Salty Reader Diane asks:
Dear Spice Rack:
Do you know where I can find what caloric intake I need while training for my half, that will allow me to lose some pounds in the process. I don’t want to eat too little and be starving, yet would like to shed some excess weight. Thank you!!!
Diane’s question is actually one we hear all the time, and technically since weight loss is a calories-in vs. calories-out equation, you could just calculate your caloric expenditure and subtract some and think you’re doing great. (If you’re new to the world of counting calories I recommend taking a look at my post on caloric intake, where I go into the math of your BMR, or Basal Metabolic Rate.) While that might work okay for some people, one of the big takeaways I have from a wide variety of resources is that limiting your calorie intake while you’re training hard for a race is a TERRIBLE idea, and can prevent you from losing fat!
More details after the jump:
*Quick disclaimer: Cinnamon is not a doctor, scientist or a nutritionist. She’s just a runner who lost a lot of weight.
It’s funny this popped into our inbox today; I just read Racing Weight by Matt Fitzgerald. I definitely would recommend it, but keep in mind that Fitzgerald is using numbers that pertain to elite athletes, so unless you’re training at Shalane Flanagan‘s level…you know…translate the numbers for yourself. Nonetheless, I found the theory lessons contained in the book to be pretty good.
Like I said above, limiting your calorie intake while you’re race training is no bueno. While it’s true that your body can deplete resources from fat cells to feed your muscles, it won’t do that if you start going to bed hungry. You must intake enough calories on a daily basis to support your lifestyle and also fuel your race training, or your body will enter a deprived state. Our bodies are smart, but not smart enough to know the difference between a diet and a famine. And just like a bear in the early stages of hibernation, if your body thinks there’s a famine, it will focus its energy on keeping fat, not losing it. That may sound like bad news, but it’s really just an indication that there’s a better tactic to take.
A side note, If you read Racing Weight or do a little research elsewhere, you’ll find the general idea is that endurance athletics is a numbers game; the less fat you carry the faster you’ll race. Of course, no matter what your percentage is, we tend to think runners are sexy at every size. Mint wrote a great post about it last summer; the post and comments are pertinent to Diane’s question and worth a read, for sure!
Instead of focusing on your overall weight, try weighing yourself with a scale that measures body fat. They’re readily available and aren’t necessarily expensive – I got mine for thirty bucks. If you’re a numbers nerd like me you’ll love how your new scale gives you a totally different number to focus on – your body fat percentage. I’m proud to say I have something like 42 pounds of fat on my body (that’s about forty percent of what it used to be!), which is about 28% of my 153 lb. total body weight. Instead of focusing on losing x amount from 153, I can start focusing on adjusting that percentage to 27, then to 26, and then ultimately I’ll reach my goal of 25%. That can be done either by losing fat or by gaining muscle. Neat!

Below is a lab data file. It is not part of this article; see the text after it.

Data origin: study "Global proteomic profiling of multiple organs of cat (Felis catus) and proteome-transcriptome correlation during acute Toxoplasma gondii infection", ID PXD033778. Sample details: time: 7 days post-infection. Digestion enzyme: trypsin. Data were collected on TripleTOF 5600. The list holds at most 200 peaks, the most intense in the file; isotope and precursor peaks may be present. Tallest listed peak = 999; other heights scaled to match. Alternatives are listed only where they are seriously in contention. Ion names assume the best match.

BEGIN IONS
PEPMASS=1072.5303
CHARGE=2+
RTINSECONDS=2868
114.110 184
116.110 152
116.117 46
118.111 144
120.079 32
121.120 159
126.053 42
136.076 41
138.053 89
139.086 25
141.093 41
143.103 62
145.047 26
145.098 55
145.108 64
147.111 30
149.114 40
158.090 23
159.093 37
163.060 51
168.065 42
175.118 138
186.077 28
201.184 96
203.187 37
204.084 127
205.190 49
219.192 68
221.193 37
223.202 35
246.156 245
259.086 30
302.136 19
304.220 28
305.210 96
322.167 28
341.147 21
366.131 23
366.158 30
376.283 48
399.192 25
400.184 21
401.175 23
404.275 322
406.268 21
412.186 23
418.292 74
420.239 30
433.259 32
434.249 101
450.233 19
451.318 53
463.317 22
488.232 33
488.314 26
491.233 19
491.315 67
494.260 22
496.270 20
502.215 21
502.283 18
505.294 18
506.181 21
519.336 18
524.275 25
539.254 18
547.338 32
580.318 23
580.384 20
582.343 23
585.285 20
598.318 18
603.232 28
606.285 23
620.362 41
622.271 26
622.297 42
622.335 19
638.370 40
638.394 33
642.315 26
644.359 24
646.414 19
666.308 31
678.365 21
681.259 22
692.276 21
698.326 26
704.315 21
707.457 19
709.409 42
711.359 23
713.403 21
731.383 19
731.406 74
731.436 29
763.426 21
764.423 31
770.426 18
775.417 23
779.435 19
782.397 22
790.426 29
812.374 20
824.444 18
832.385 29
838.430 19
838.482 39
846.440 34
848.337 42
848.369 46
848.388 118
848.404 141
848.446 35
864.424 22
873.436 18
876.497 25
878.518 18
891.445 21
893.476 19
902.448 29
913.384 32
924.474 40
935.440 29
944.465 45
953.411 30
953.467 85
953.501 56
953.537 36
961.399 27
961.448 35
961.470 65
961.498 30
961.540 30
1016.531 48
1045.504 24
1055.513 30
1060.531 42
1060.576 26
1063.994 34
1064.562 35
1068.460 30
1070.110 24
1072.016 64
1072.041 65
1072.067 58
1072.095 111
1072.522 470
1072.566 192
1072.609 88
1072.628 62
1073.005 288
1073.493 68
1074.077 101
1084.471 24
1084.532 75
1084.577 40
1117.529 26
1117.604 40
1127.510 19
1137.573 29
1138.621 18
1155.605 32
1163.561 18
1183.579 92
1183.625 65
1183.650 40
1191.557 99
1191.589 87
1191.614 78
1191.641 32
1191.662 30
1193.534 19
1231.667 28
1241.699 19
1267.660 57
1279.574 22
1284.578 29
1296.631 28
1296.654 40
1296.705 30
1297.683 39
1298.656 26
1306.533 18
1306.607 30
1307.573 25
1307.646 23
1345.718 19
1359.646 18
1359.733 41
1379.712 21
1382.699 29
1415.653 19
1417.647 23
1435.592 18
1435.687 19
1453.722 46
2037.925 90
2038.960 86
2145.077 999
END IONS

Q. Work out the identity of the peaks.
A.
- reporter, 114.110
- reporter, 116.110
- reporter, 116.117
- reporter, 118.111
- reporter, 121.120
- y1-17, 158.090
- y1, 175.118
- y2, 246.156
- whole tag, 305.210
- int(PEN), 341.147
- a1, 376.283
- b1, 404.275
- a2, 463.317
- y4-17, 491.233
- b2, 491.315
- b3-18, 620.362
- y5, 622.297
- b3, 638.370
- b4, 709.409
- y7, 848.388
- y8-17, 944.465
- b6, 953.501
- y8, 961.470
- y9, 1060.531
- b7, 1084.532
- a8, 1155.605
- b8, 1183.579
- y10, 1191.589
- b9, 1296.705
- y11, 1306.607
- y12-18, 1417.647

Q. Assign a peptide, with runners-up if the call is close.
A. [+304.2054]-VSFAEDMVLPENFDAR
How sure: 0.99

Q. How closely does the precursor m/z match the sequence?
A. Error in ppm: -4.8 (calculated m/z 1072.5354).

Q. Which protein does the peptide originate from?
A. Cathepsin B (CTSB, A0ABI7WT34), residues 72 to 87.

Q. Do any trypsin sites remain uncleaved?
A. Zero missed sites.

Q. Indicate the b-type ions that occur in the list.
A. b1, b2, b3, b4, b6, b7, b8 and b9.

This is where the good news comes in: The whole point of training, all the speed work and tempos and extra mileage, is to build body mass, not lose it. By training, you’re showing your body where to create more cells. By taking in enough calories, you’ll give it the fuel it needs to make mitochondria and build your muscle tone.
So the trick then, becomes not to limit your overall calorie intake, but to shrink that fat percentage while taking in enough calories to maintain your training energy and thereby build your muscle tone. This becomes not a question of how much you should eat, but what you should eat. Fresh vegetables, lean meat (if you’re into that), whole grains, less salt, less sugar…we all know the drill by now. A clean diet is the key to building muscle mass, and if you’re eating enough calories to sustain your total body mass while training, you’ll naturally lose some fat. One of my favorite soundbytes of all time is from this ultrarunnerpodcast interview with Mike “The Fruitarian” Arnstein. In it, Arnstein says “The fat that goes in you is the fat that goes on you.” While Arnstein’s diet is a little extreme for…well…almost anyone, and some fats are actually good for us, I love this mantra and say it to myself every time a box of pizza shows up after a hash run.
So calculate your calories to check in with your diet, but don’t cut out so much that you feel hungry at the end of the day. Instead, figure out how many calories you need to feel sated and then focus on using them to intake your recommended daily allotment of vitamins and minerals–that’s a fun game to play! Audit your diet. Cut out the bad stuff and add in good stuff like fruit, vegetables or nuts. Plus, if you’re really training hard for this half, you’ll probably shed a few pounds anyway toward the end of the training cycle, when you’re expending so much energy your caloric intake can’t keep up. If you work at it for this training cycle and maintain it until your next training cycle, you’ll more than likely find your body fat percentage naturally on a downward trend.
Hope that rather long-winded answer helps, Diane! Salty Readers, do you have anything to add?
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